Many rural patients bypass local hospitals
■ The average person travels more than 22 miles for inpatient care rather than seek the same services at a community hospital, a study says.
By Carolyne Krupa — Posted Sept. 24, 2012
Rural communities are particularly hard hit by growing physician shortages. Now a study by BlueCross BlueShield of Tennessee Health Institute shows that many rural residents in the state are bypassing their local hospital in favor of larger facilities farther away — even when the services they need are offered locally.
Researchers evaluated 47,300 inpatient hospital stays by BlueCross BlueShield of Tennessee members. They found that 69.9% of the stays were not at the facilities closest to where the individual members lived. In 43.4% of those cases, individuals traveled to a larger facility, even though the services they required were offered at their local hospital.
Patients typically traveled more than 22 miles for care rather than go to the hospital in their town.
Researchers were surprised by the findings.
“We hypothesized that geographic proximity to a health care facility would have a statistically significant influence on a patient’s ability to seek care,” said Steven Coulter, MD, lead study author and president of the institute. “That hypothesis proved to be false.”
The findings are applicable to other states with large rural populations, Dr. Coulter said.
Many rural communities struggle to find physicians. Although an estimated 60 million Americans, or 20% of the nation’s population, live in rural areas, only 7.7% of the nation’s physicians practice in those areas, according to the Health Resources and Services Administration.
“We know without doubt that work force is a real problem in rural communities,” said Brock Slabach, MPH, senior vice president for member services with the National Rural Health Assn.
Patients may choose to go to other facilities if they can’t get care locally in a timely manner, Slabach said.
“The physicians are put in a double bind here,” he said. “There are generally not enough physicians to service the rural community. Because of that lack of access, I think patients do tend to go to other places.”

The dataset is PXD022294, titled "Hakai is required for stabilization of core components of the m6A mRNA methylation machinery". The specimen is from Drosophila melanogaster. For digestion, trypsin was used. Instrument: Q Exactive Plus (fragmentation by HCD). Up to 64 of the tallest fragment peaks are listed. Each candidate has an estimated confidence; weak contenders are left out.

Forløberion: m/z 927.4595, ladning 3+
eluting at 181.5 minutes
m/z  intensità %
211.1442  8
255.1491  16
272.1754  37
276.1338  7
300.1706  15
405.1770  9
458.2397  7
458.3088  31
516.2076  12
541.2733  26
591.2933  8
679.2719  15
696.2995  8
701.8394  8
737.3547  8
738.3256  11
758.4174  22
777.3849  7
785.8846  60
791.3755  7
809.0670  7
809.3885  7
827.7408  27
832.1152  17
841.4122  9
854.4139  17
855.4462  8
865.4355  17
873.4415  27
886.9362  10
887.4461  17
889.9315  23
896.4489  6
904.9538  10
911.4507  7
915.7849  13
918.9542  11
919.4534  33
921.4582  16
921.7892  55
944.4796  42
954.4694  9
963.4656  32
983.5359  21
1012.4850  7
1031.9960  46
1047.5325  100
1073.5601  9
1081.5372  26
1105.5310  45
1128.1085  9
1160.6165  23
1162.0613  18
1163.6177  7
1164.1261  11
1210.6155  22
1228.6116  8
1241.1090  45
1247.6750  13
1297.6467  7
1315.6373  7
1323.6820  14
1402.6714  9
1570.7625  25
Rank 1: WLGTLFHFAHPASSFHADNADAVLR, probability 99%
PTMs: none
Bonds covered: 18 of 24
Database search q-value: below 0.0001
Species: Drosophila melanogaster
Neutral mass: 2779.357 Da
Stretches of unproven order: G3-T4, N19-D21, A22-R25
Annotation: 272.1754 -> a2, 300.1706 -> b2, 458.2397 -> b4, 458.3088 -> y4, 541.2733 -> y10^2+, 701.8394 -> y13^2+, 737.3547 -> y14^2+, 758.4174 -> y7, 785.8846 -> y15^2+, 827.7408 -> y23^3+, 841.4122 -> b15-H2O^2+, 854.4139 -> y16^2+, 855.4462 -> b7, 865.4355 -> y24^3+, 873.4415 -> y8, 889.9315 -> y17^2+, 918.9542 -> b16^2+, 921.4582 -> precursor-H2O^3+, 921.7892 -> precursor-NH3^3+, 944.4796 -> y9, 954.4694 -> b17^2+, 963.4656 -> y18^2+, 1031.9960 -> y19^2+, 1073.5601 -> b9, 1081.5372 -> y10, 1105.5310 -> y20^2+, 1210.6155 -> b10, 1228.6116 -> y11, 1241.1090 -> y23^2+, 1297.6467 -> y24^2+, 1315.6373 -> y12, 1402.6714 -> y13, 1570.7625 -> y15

Craig Becker, president of the Tennessee Hospital Assn., said patients may be traveling to larger hospitals on the advice of a local primary care physician.
“Most people go wherever their physician sends them,” he said.
Implications on access
The BCBS study didn’t address why Tennessee Blues members bypass local facilities. A key contributing factor probably is that people perceive that the quality of care is better at an urban facility, Dr. Coulter said.
Previous studies by the institute have found that physicians in the state’s urban areas are busy, in part, because they get a lot of patients from the surrounding region, Dr. Coulter said.
“This obviously has implications from a public policy standpoint,” he said. “If you have a capacity problem, how you solve that problem is going to be different if you have a population that is willing to travel.”
The study cited multiple limitations, including the fact that it included only individuals insured by BlueCross BlueShield of Tennessee. For most rural hospitals, individuals with group health insurance coverage make up a small portion of their overall patient load, Slabach said. On average, 60% to 70% of rural hospital patients are on Medicare. They mostly are elderly and less likely to have the means or ability to travel for care, he said.
Other factors that the study didn’t take into consideration were where people work or whether they have relatives in the urban areas that may motivate them to seek care there, Slabach said. Also, the survey looked at inpatient services when most care today is done on an outpatient basis.
“There may be a lot of mitigating factors,” he said.
For hospital administrators and physicians, learning that any patient is traveling for services that are offered locally should be motivation to examine their services and how they could be marketed better, Slabach said.
“Physicians need to help engage the community around the services that they offer,” Slabach said. “A lot of times it’s just making the community aware.”
Rural hospitals often are the largest employer in an area and serve as the nucleus of health care services in a community.
“If you don’t have the hospital, physicians tend not to want to locate there,” Slabach said. “These hospitals are the glue that holds these community health care systems together.”
Dr. Coulter said the study raises the question of whether some communities may be better served by different types of facilities. For example, that might mean having a chronic care facility or an emergency department with a helipad instead of a full-fledged hospital, he said.
“The obvious question is ‘How do we most effectively and efficiently apply our limited resources for the maximum benefit of the population?’ ” Dr. Coulter said.